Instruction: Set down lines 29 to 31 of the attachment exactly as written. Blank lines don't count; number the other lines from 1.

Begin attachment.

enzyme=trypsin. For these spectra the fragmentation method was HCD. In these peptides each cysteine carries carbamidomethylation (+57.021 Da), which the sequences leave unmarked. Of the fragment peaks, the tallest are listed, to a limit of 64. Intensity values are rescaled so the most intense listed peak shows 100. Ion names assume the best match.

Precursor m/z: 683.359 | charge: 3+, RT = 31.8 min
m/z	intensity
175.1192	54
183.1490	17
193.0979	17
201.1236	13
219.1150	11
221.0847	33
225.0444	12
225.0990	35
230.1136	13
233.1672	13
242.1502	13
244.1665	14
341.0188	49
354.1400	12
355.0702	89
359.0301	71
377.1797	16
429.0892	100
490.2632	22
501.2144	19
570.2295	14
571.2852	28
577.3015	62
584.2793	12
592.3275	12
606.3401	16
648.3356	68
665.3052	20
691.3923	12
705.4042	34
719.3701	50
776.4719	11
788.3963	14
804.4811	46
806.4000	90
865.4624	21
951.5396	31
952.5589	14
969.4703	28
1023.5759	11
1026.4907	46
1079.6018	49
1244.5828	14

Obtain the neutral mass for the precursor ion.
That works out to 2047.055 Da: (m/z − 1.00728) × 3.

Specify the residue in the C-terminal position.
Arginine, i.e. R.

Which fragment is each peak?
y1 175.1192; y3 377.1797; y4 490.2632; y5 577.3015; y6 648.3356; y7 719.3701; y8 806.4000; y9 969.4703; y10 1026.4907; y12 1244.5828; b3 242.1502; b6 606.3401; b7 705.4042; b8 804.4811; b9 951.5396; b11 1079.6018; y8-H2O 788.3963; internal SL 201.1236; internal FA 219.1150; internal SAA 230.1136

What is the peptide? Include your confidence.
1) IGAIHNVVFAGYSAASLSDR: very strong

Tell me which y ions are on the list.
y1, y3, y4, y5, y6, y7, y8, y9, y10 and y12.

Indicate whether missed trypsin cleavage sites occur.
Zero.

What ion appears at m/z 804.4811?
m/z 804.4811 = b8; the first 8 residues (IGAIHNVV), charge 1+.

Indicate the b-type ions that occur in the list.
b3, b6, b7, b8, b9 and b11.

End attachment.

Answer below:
606.3401	16
648.3356	68
665.3052	20